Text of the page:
Tuesday, Lundy and Captain aren’t your average adorable pups — they have a vital mission to provide constant support to veterans with traumatic brain injuries (TBIs).
In honor of National Service Dog Month this September, A Head for the Future has released three videos to spotlight military veterans who have experienced TBI and made special connections with trained service dogs.
“Tuesday is a form of therapy,” said Luis Carlos Montalván, an Army veteran who appears in one of the videos and who wrote the bestseller “Until Tuesday” about his two tours of duty in Iraq and his return home with multiple injuries, including TBI. “He’s had a tremendous impact on helping me recover and live with traumatic brain injuries.”
While deployed in Iraq, Montalván sustained blunt force trauma to the head during an enemy attack. After returning home, he coped with anxiety, sleeplessness, irritability and dizziness — challenges he didn’t know were symptoms of TBI. Today, Tuesday makes it easier for Montalván to manage his symptoms. Montalván also travels across the country with Tuesday to raise awareness of TBI.
“Service dogs can help with physical, neurological, cognitive and psychological TBI symptoms as well as mobility needs,” said Scott Livingston, director of education for the Defense and Veterans Brain Injury Center. “There is a wide spectrum of treatment offered by military, civilian and [U.S. Department of Veterans Affairs] providers. The first step is to get checked out and work with your doctor to determine the best therapy program.”
A Head for the Future is a TBI awareness initiative by the U.S. Department of Defense that promotes TBI awareness, prevention and recovery care and that encourages a help-seeking response to TBI. Livingston said the initiative’s video series highlights the stories of service members and veterans who, like Montalván, experienced TBI, sought help and now manage their symptoms with treatment and support.
Another veteran featured in the videos is Jake Young, a retired Navy SEAL, who gives back to the military community by training service dogs. His work also helps him cope with his own TBI symptoms, which include memory loss and mood swings.
“I had to memorize their names. I had to memorize the commands. I had to anticipate their actions. I had to speak clearly. Even the emotional regulation came out in training the dogs,” Young said. “I was helping to train this dog to go on to be a service dog for another service member, so it became a no-fail mission for me.”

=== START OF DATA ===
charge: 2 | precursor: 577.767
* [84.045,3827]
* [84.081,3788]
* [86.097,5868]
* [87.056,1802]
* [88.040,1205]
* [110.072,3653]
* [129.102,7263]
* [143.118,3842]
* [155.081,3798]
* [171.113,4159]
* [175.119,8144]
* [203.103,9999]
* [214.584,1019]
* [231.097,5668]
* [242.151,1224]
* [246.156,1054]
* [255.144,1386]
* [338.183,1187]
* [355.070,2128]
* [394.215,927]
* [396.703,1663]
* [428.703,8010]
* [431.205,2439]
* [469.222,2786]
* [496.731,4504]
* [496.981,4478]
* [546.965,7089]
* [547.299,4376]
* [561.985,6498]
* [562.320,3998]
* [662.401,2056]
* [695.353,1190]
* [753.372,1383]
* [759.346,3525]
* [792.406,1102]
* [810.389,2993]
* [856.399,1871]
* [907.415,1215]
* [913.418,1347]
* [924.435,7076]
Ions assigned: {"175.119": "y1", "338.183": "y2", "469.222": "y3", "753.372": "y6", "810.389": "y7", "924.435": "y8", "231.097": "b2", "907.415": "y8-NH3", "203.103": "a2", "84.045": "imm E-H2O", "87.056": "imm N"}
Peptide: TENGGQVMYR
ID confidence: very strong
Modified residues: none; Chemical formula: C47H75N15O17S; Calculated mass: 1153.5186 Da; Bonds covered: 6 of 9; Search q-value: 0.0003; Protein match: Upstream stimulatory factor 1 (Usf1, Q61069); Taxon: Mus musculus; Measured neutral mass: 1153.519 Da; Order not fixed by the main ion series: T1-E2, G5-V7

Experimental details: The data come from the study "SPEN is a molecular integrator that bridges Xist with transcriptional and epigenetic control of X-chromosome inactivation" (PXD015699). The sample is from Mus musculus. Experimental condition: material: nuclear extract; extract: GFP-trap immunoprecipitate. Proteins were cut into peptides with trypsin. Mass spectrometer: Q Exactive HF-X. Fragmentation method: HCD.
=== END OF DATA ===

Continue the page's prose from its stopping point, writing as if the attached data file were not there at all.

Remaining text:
Before he was diagnosed with multiple concussions and began therapy, Young’s TBI symptoms were affecting his relationships with members of his family, including his wife. Through treatment with the support of his service dog, Lundy, he was able to mend those relationships and find more fulfillment in life.
According to data from the Defense Department, more than 347,000 service members have been diagnosed with TBI since 2000 — most in noncombat settings. Sports-related incidents, motor vehicle collisions, falls and training accidents are the most common causes of noncombat-related brain injury among service members.
After sustaining a brain injury while playing recreational football, Army veteran Randy Dexter joined a rehabilitation program where he met his new best friend — a dog that shared his passion for surfing. Ricochet, the “surf-ice” dog, helped Dexter cope with his TBI symptoms in a unique and personal way.
“Surfing with a dog is pretty cool,” Dexter said about Ricochet in one of the videos. “I’d stand up and just hold onto her. She balances the board, and [we] just ride it in.”
The organization that brought Dexter and Ricochet together also raised funds so that Dexter could get his own service dog, Captain. With Captain’s support, Dexter graduated from college with honors. He now gives speeches to raise awareness about TBI.
“Captain and I have been a pretty inseparable team,” Dexter said. “We’ve exceeded every goal that I’ve set for myself.”